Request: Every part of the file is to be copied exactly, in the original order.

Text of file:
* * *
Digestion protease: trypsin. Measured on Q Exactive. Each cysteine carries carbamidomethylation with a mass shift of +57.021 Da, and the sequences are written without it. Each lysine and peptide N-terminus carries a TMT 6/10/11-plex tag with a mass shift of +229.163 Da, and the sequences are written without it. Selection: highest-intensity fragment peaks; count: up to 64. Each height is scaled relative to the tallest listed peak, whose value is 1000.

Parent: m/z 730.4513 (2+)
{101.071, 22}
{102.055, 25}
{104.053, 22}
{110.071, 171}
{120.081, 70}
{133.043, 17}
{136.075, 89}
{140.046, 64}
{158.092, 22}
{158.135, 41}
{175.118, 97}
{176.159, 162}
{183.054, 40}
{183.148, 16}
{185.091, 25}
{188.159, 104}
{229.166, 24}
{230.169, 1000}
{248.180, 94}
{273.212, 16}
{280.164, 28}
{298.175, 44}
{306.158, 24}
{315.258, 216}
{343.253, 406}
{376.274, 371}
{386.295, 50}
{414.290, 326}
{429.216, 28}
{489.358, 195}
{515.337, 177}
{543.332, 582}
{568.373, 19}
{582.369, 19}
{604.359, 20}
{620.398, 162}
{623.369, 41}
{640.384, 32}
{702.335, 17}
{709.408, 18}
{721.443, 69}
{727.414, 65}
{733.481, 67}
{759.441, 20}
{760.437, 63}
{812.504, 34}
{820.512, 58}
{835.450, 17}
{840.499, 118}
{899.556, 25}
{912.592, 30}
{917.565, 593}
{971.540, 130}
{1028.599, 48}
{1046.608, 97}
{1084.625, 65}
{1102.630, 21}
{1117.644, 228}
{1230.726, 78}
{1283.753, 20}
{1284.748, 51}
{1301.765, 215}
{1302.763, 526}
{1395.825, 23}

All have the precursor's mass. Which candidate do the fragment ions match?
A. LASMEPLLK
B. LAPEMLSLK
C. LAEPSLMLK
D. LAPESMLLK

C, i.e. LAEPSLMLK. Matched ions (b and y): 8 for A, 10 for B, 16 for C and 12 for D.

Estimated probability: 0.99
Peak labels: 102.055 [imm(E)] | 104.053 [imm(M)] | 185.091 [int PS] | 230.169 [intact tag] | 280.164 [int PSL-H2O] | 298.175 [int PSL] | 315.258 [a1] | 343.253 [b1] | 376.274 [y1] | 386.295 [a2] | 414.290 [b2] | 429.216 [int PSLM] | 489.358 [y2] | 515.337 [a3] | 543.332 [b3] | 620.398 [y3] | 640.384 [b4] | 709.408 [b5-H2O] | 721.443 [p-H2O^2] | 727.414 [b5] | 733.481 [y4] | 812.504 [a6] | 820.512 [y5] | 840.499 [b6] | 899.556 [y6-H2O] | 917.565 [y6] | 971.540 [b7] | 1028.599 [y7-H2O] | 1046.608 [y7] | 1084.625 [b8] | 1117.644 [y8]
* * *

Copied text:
Digestion protease: trypsin. Measured on Q Exactive. Each cysteine carries carbamidomethylation with a mass shift of +57.021 Da, and the sequences are written without it. Each lysine and peptide N-terminus carries a TMT 6/10/11-plex tag with a mass shift of +229.163 Da, and the sequences are written without it. Selection: highest-intensity fragment peaks; count: up to 64. Each height is scaled relative to the tallest listed peak, whose value is 1000.

Parent: m/z 730.4513 (2+)
{101.071, 22}
{102.055, 25}
{104.053, 22}
{110.071, 171}
{120.081, 70}
{133.043, 17}
{136.075, 89}
{140.046, 64}
{158.092, 22}
{158.135, 41}
{175.118, 97}
{176.159, 162}
{183.054, 40}
{183.148, 16}
{185.091, 25}
{188.159, 104}
{229.166, 24}
{230.169, 1000}
{248.180, 94}
{273.212, 16}
{280.164, 28}
{298.175, 44}
{306.158, 24}
{315.258, 216}
{343.253, 406}
{376.274, 371}
{386.295, 50}
{414.290, 326}
{429.216, 28}
{489.358, 195}
{515.337, 177}
{543.332, 582}
{568.373, 19}
{582.369, 19}
{604.359, 20}
{620.398, 162}
{623.369, 41}
{640.384, 32}
{702.335, 17}
{709.408, 18}
{721.443, 69}
{727.414, 65}
{733.481, 67}
{759.441, 20}
{760.437, 63}
{812.504, 34}
{820.512, 58}
{835.450, 17}
{840.499, 118}
{899.556, 25}
{912.592, 30}
{917.565, 593}
{971.540, 130}
{1028.599, 48}
{1046.608, 97}
{1084.625, 65}
{1102.630, 21}
{1117.644, 228}
{1230.726, 78}
{1283.753, 20}
{1284.748, 51}
{1301.765, 215}
{1302.763, 526}
{1395.825, 23}

All have the precursor's mass. Which candidate do the fragment ions match?
A. LASMEPLLK
B. LAPEMLSLK
C. LAEPSLMLK
D. LAPESMLLK

C, i.e. LAEPSLMLK. Matched ions (b and y): 8 for A, 10 for B, 16 for C and 12 for D.

Estimated probability: 0.99
Peak labels: 102.055 [imm(E)] | 104.053 [imm(M)] | 185.091 [int PS] | 230.169 [intact tag] | 280.164 [int PSL-H2O] | 298.175 [int PSL] | 315.258 [a1] | 343.253 [b1] | 376.274 [y1] | 386.295 [a2] | 414.290 [b2] | 429.216 [int PSLM] | 489.358 [y2] | 515.337 [a3] | 543.332 [b3] | 620.398 [y3] | 640.384 [b4] | 709.408 [b5-H2O] | 721.443 [p-H2O^2] | 727.414 [b5] | 733.481 [y4] | 812.504 [a6] | 820.512 [y5] | 840.499 [b6] | 899.556 [y6-H2O] | 917.565 [y6] | 971.540 [b7] | 1028.599 [y7-H2O] | 1046.608 [y7] | 1084.625 [b8] | 1117.644 [y8]